On Earth you meet the female main character as a ten year old girl, again in first person. I found the beginning of her first chapter long and difficult to read. She starts out as a city girl, but one that climbed trees and fences and scared her mother all the time – but admits that she hated country living? Oh, she hated the isolation and misses her friends , there we go. When you figure out how and when she moved out of town the chapter rambles on and on about the house and the yard before finally getting to the point where she sees a shooting star and finds this scar in the earth where something landed on her acreage.

And then you jump ahead and the female narrator is twenty and the story actually picks up. Well, after a long, ‘here’s what happened in 10 years’ that includes some childhood memories that emphasize that she’s seen as a freak. After the typical ‘I never fit in’ stuff and the ‘apparently I’m a gifted student and get to go to a special school and graduate early’ stuff you get to one of the redeeming qualities: she’s studying archaeology.

Finally we seem to get to the start of the story in earnest. The female main character, and still first person narrator, and her three lovely, talented, intelligent friends are ready to look for jobs and start their lives, after a short backpacking trip around Europe where they just happen to bump into this gorgeous stranger with a foreign name.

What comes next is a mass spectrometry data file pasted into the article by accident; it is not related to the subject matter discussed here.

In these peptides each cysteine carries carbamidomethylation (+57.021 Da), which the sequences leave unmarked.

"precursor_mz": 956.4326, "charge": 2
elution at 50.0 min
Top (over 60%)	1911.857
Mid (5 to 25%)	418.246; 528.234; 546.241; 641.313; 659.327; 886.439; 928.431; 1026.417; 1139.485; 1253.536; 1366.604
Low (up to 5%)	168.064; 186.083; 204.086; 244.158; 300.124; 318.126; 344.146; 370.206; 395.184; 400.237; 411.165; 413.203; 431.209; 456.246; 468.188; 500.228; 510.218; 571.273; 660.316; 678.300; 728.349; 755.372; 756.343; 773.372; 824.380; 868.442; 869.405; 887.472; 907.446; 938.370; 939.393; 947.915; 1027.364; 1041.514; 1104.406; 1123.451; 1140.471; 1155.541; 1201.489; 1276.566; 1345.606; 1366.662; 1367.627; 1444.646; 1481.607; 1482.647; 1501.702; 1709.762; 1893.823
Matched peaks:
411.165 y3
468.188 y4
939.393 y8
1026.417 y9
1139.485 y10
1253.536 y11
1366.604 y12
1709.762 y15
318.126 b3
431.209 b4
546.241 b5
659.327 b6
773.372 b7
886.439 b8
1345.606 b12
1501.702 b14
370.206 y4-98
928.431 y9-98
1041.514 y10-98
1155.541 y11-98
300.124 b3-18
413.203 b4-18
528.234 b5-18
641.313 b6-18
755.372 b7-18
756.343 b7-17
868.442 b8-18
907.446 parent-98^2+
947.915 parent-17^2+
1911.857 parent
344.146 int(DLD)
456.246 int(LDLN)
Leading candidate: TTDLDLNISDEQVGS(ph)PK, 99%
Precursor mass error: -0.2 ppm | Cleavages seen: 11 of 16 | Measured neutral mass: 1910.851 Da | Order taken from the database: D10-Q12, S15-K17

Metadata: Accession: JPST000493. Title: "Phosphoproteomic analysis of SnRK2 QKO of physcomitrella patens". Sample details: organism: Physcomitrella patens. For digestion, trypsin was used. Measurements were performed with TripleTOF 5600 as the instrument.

They are all sent on a dig to Romania by a secretive company where they are to examine a secret room found in Vlad’s castle. Now we get a hint that things are going to get intense and possibly violent. Oh, and cue the handsome stranger’s return as it turns out he’s the convicted criminal from chapter 1.

Okay, I’m getting way too detailed here. Look, once you get to this point you’re finally past all the introductions. Okay, except for the standard “so you’re a vampire? what about sunlight? what about garlic? how do I kill  you?” conversation. I guess I was being detailed because it bothered me that it took this long to get to the actual “hey, something’s happening” of the book, and in such a short book.